Intrigue in Dubai


After a Hamas operative was assassinated in Dubai, questions abound about whether it was a sloppy hit by the Mossad or a party looking to pin the kill on Israel’s famed intelligence agency.

Steve Linde of the Jerusalem Post offers this, without elabortation: "Israel is a small place, and I have spoken to several people who say the photographs of the suspects resemble people they know."

In any case, the Mossad is already taking some lumps in Israel.

First, did the goal and outcome justify the risk of carrying out a hit in a moderate Arab country and of exposing the intelligence community’s modus operandi? Or did the operational opportunity to get rid of an individual responsible for past terror attacks and current weapons smuggling encourage those who approve and carry out such actions to waive some of the rules of caution?

Second, in a tense period in which Israel is trading threats of war with Iran and its allies in the region, should Israel be goading the enemy instead of maintaining restraint? Third, is it right, because of this hit, to embarrass the authorities in the United Arab Emirates, who share with Israel the fear of the Iranian threat? Fourth, in preparation for the operation, were the risks of exposure and restrictions on similar future actions taken into account?

Fifth, is there justification in damaging relations with friendly European countries whose passports were used by Mabhouh’s assassins?

Sixth, is it proper to place in harm’s way the Israelis whose identities were ostensibly stolen and used by the assassins?

  • Gideon Levy of Haaretz says hits on terrorists only beget more terrorists, and more trouble for Israel:

We eliminated Abbas al-Musawi? Well done, Israel Defense Forces. We got Hassan Nasrallah. We killed Ahmed Yassin? Well done, Shin Bet security service. We got a Hamas many times stronger. Abu Jihad was eliminated? Well done to the Sayeret Matkal special forces unit – of course, according to foreign news reports. We killed a potential partner, relatively moderate and charismatic. As a bonus, we got revenge attacks like those after "the Engineer" Yihyeh Ayash was slain. We also got the danger hovering over every Israeli and Jew in the world each anniversary of the assassination of Imad Mughniyeh, which was also blamed on Israel.

Let’s suppose the Dubai operation had worked out well and the suspicion that the Mossad had a hand in it proved correct. Do we really want to live in a country that has death squads, that sends the cream of its youth to suffocate people with pillows in hotel rooms, that has a man who craves adventurous actions as head of its intelligence organization and a man who approves them as its prime minister?

  • Yaakov Lappin of the Jerusalem Post defends the operation as a success.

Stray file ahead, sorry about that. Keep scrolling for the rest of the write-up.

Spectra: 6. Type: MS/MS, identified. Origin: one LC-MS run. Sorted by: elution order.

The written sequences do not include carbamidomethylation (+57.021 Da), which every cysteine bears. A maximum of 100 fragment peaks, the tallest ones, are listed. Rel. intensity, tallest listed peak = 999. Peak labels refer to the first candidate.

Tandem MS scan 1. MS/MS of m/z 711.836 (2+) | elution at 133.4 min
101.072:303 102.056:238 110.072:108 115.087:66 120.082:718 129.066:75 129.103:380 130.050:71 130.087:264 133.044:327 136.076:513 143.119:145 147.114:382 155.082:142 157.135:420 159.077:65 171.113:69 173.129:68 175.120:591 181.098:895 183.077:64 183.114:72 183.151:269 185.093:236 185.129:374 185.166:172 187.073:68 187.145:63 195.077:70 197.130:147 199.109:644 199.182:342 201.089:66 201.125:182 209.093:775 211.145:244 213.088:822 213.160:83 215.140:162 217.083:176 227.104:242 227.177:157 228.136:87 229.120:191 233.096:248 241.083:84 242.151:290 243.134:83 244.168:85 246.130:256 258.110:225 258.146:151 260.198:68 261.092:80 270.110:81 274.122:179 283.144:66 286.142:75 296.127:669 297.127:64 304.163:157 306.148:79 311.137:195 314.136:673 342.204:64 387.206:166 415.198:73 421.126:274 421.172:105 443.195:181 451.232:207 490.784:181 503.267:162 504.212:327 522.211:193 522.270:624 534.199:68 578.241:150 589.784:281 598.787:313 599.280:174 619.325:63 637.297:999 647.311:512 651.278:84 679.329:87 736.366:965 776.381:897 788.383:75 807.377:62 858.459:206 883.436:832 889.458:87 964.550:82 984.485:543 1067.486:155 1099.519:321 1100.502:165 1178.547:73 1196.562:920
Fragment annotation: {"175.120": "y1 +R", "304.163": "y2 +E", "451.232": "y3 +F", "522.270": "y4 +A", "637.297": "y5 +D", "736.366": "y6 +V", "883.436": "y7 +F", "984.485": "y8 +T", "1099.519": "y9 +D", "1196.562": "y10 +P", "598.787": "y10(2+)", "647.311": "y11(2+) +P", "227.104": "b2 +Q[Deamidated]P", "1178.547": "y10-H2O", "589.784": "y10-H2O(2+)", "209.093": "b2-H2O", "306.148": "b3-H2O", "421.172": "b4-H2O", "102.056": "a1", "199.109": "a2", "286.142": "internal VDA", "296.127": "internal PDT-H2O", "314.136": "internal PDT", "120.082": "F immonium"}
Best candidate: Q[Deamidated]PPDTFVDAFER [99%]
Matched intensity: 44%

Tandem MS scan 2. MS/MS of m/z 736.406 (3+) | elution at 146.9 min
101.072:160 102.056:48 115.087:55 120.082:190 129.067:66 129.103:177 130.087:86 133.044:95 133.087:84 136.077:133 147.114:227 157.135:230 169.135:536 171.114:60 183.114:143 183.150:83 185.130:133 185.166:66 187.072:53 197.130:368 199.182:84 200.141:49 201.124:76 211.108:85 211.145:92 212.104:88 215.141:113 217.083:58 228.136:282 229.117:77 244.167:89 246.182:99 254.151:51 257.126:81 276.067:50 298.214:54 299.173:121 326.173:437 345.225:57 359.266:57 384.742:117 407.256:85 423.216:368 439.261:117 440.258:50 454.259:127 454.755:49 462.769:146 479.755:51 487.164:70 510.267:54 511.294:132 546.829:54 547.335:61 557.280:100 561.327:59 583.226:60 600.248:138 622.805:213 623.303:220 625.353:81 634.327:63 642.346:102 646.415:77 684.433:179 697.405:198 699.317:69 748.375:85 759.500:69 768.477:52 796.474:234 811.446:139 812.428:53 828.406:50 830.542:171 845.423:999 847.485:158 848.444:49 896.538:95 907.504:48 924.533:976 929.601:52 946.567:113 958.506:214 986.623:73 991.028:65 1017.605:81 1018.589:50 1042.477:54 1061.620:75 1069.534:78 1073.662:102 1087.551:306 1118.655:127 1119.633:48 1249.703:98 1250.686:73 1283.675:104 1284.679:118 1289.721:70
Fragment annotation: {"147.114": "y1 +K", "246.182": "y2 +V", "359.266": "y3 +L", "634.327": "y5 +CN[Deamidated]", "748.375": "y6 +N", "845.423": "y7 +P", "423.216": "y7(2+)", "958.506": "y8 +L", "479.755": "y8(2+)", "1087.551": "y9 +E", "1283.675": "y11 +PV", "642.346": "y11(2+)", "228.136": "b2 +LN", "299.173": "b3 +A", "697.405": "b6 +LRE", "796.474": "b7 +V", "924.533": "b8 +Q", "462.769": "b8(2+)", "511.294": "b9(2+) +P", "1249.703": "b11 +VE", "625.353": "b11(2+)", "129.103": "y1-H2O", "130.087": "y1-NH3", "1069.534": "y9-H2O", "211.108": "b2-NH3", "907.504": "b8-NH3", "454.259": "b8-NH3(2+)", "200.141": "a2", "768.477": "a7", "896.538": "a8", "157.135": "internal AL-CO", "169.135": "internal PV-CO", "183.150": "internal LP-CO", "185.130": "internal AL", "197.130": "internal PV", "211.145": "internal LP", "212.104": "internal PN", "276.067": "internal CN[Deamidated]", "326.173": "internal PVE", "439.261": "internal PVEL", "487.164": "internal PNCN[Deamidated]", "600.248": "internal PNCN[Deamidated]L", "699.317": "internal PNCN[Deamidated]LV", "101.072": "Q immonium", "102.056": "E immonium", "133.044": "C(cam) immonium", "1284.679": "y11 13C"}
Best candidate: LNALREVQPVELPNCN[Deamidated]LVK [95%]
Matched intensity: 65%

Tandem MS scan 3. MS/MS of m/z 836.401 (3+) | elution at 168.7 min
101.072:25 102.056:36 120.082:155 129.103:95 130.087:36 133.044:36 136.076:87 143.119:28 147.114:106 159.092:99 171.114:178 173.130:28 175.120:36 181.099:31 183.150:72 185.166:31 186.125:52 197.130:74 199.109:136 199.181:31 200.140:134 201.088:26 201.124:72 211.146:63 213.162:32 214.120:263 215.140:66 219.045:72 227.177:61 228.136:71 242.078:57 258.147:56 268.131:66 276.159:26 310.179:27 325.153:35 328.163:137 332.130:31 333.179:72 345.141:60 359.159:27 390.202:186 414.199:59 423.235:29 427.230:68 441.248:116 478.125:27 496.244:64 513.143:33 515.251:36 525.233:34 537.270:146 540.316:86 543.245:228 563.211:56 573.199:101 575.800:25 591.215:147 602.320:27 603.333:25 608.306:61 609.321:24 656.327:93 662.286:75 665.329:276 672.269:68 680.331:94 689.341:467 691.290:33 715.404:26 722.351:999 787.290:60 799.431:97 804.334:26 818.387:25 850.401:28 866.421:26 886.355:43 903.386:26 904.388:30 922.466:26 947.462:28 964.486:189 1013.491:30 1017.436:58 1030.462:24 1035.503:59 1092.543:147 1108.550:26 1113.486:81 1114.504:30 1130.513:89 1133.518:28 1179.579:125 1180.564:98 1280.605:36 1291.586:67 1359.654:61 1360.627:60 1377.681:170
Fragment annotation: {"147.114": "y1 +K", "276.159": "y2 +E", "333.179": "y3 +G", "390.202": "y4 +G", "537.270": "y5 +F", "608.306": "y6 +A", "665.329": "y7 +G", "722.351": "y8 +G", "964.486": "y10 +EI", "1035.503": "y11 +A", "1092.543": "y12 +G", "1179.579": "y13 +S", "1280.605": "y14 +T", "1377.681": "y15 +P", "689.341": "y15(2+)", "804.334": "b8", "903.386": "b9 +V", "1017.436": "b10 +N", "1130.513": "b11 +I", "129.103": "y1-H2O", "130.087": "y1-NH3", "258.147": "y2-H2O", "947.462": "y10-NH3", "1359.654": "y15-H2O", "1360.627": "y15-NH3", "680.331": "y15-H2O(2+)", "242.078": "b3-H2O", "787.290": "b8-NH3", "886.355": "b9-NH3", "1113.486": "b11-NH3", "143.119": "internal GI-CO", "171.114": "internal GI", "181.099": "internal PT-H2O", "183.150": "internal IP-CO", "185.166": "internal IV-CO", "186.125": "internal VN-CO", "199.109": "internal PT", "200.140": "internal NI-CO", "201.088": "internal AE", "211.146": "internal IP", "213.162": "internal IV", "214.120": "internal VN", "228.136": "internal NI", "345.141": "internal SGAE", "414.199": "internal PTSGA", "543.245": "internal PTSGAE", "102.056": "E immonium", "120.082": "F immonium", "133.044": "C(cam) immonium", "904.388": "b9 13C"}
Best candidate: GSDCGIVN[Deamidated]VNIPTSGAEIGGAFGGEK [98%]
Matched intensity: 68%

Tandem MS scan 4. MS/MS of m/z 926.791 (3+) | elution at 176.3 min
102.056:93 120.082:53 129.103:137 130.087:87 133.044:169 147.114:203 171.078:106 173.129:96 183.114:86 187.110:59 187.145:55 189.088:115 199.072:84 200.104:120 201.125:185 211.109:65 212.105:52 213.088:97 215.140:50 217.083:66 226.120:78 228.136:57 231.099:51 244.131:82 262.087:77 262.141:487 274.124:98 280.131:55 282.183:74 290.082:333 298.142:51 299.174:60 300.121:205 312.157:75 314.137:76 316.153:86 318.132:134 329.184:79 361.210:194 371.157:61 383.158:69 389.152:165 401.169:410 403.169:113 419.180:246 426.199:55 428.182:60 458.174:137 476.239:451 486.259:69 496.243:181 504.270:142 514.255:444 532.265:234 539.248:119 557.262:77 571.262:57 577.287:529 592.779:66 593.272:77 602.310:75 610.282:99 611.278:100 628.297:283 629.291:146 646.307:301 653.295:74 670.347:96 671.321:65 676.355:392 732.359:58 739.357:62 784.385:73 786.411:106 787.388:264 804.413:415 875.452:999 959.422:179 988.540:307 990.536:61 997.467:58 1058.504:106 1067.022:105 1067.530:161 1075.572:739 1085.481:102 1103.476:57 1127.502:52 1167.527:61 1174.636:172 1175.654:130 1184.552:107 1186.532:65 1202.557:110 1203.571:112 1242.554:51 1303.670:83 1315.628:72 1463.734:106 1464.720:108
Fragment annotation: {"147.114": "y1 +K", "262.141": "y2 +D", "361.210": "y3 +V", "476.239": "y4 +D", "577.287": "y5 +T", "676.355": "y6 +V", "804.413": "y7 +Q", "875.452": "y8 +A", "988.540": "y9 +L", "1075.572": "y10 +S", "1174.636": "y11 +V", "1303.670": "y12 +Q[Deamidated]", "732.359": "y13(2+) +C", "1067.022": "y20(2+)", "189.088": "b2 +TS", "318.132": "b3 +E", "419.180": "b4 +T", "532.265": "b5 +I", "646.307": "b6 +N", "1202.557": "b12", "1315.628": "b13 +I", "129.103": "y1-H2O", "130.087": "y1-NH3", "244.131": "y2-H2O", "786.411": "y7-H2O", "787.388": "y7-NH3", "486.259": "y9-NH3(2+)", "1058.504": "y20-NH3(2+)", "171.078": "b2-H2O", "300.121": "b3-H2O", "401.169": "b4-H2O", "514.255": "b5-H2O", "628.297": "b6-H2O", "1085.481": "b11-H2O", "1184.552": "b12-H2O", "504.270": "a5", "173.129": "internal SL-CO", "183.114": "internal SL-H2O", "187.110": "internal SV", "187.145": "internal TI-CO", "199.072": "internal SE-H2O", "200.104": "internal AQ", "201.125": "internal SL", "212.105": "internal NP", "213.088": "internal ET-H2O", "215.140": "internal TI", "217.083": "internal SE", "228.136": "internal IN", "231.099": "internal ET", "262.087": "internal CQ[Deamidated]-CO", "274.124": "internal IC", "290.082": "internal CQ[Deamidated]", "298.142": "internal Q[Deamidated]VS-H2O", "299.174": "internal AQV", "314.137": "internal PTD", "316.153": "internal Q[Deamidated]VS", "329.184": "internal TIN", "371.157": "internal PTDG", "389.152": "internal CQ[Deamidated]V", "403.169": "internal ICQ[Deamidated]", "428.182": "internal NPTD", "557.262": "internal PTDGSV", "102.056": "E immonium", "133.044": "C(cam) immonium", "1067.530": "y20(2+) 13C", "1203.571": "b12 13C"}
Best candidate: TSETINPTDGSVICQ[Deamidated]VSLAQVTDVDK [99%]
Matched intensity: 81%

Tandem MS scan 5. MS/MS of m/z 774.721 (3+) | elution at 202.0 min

Irrespective of who carried out the assassination, the operation was meticulously planned and successfully executed.

  • Ari Shavit in Haaretz says the operation in Dubai has lessons for the Mosssad about Iran:

There is a lesson to be learned from the Dubai affair: Even the best of the world’s spy organizations aren’t perfect. There’s a limit to what can be done. When you have an adversary that is determined and sophisticated, expect failures as well as triumphs. The belief that intelligence information can supply the solution to every predicament is dangerous. It can lull countries to sleep at fateful times…

The conclusion is unequivocal: With all due respect to the Mossad, Iran is too much for it to handle alone. The confrontation with Iran must not be limited to intelligence agencies; it has to include diplomacy and other means as well… If Israel mobilizes its resources and prepares properly, it will pass the test. But in order to do so, it must take its head out of the sand and stop believing that some magic spell invoked by Meir Dagan or Israel Air Force commander Ido Nehoshtan will do the job. Even if there is some magic, it won’t be enough. Iran isn’t only over there; it’s also right here. The Iranian challenge obligates us to reorganize every facet of our lives.

Because several of the alleged killers traveled on fake British passports using the identies of British immigrants to Israel, some are worried about the fallout for Israel with England.

The British and Israeli intelligence services are thought to cooperate closely in a variety of areas of common interest – including on the Iranian nuclear program, and in the fight against Sunni ‘Global Jihad’ organizations.

The warnings of major diplomatic fallout are probably overblown.

While the British government (and the governments of France and Ireland, whose passports were also reportedly used in the operation) will be understandably angry, past experience shows that disputes in this area tend to be treated as belonging to the special, sealed-off category of ‘national security.’ Where states have good reasons to maintain healthy ties with one another, such incidents are rarely allowed to muddy the waters for long.

  • But the U.K. Telegraph reports that the possibility of a diplomatic row is very real:

A senior Foreign Office source told The Daily Telegraph: “If the Israelis were responsible for the assassination in Dubai, they are seriously jeopardising the important intelligence-sharing arrangement that currently exists between Britain and Israel. “If it transpires that Israel has been using British passports to assassinate its opponents, the British government will need to give serious consideration to any future cooperation. Britain has cut ties with Mossad in the past, and will do so again if the Israelis are found to be acting against British interests.”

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